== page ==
Phase One: The First Five Years

It is almost impossible to summarise what a changed education landscape should look like without being challenged to provide the research. After all, every point is a provocation. Perhaps that is the point because if we don’t get the debate moving along, we will continue to fail too many of our children. 

  • The school day keeps its current shape
  • A change is instigated in school culture: behaviour, aspiration, ethics, expectations.
  • Children are taught to see the relevance of education –hence, ipso facto, it must be relevant
  • Music and physical education, drama and fitness/ sport activities, including pilates, dance etc are offered at the start of day music
  • Formal lessons of core subjects start at 10.00am 
  • No external assessment until 11 (ie no EYFS or SATS)
  • Move away from selective education – some setting allowed within Years 11 – 13
  • Gradual abandonment of GCSEs
  • Use of external providers for remote learning to cater for a wide a range of interests and abilities as practicable (universities, vocational, freelance providers, sharing amongst schools)
  • Obstacles, such as excessive accountability for pupils’ performance, classroom disruption, loss of teachers addressed with more focus on classroom management and pedagogy.
  • Gradual separation of societal and educative functions of schools (also be reflected in staffing)
  • Blended education offered between internal and external providers in the afternoon sessions
  • Staff to include teaching, tutors and facilitators with a commensurate reduction in the number of teacher assistants above Year 5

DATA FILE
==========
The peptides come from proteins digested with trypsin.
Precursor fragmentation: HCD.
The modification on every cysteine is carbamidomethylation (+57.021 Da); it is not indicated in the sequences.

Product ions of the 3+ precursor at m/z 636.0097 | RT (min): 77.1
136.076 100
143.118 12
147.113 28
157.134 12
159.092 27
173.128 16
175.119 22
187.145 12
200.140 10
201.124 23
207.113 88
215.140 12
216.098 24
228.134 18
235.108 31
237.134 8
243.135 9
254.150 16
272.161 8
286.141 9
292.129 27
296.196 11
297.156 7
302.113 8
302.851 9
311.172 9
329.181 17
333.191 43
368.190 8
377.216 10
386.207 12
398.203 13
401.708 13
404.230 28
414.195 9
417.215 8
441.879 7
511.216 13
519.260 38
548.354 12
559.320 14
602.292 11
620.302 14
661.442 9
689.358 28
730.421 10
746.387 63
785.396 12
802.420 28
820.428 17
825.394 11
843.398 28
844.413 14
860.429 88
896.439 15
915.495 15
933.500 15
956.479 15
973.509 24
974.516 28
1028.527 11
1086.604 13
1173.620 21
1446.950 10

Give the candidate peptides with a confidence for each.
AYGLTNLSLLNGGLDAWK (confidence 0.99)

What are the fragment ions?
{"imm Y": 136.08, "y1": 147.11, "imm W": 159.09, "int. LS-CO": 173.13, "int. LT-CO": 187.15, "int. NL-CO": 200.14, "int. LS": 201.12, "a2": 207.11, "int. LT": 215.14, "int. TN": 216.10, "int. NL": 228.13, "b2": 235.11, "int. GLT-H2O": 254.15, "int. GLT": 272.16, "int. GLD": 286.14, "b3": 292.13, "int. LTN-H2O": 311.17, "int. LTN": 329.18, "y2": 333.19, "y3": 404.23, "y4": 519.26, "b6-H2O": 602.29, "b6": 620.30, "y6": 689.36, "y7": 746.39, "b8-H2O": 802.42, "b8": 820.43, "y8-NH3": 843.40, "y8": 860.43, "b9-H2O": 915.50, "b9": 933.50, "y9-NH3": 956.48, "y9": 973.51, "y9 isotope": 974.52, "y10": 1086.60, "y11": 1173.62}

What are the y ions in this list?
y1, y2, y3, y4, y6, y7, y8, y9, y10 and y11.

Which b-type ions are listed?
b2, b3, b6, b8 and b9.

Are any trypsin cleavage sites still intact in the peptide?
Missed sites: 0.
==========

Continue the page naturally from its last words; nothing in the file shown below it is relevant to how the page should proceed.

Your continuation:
• Core subjects (especially English and Mathematics) stripped down to utility value, ie less focus on peripheral grammatical terms, (determiners, fronted adverbial phrases, ellipsis), less emphasis on written comprehension, text analysis, more on interpretation, writing skills, accuracy of written language, oral language; in Mathematics, less focus on algebra and calculus in KS 1 – 3, more on practical mathematical skills, tables, measurement, money.
  • Significant curriculum change outside of the core subjects with less focus on teaching for assessment (more practical science, practical geography, ecology, more music, art)
  • Main homework up to Year 5 should be reading (only other homework should be retentive work, spelling, languages, tables, formulae) 
  • Ethical underpinning of the curriculum  – an understanding of the anthropocene, re-wilding, climate change, ecology and regeneration
  • Absorption of History and Geography into Social Studies up until age 14 years
  • A root and branch review of what a school should look like (including how to incorporate technology – and the mobile phone – into teaching
  • An overhaul / reduction of PD / CPD and new terminology to provide a period of continuity with a focus on pedagogy.
  • Focus on classroom management, growing expectations, improving engagement with a focus on relevance and ownership. 
  • Extra funding required to augment a reductionist approach to education to ensure the lesson is not cluttered by distractions
  • Less focus on cognitive load theory, knowledge rich curriculum, learning and retrieval practice, modes of assessment etc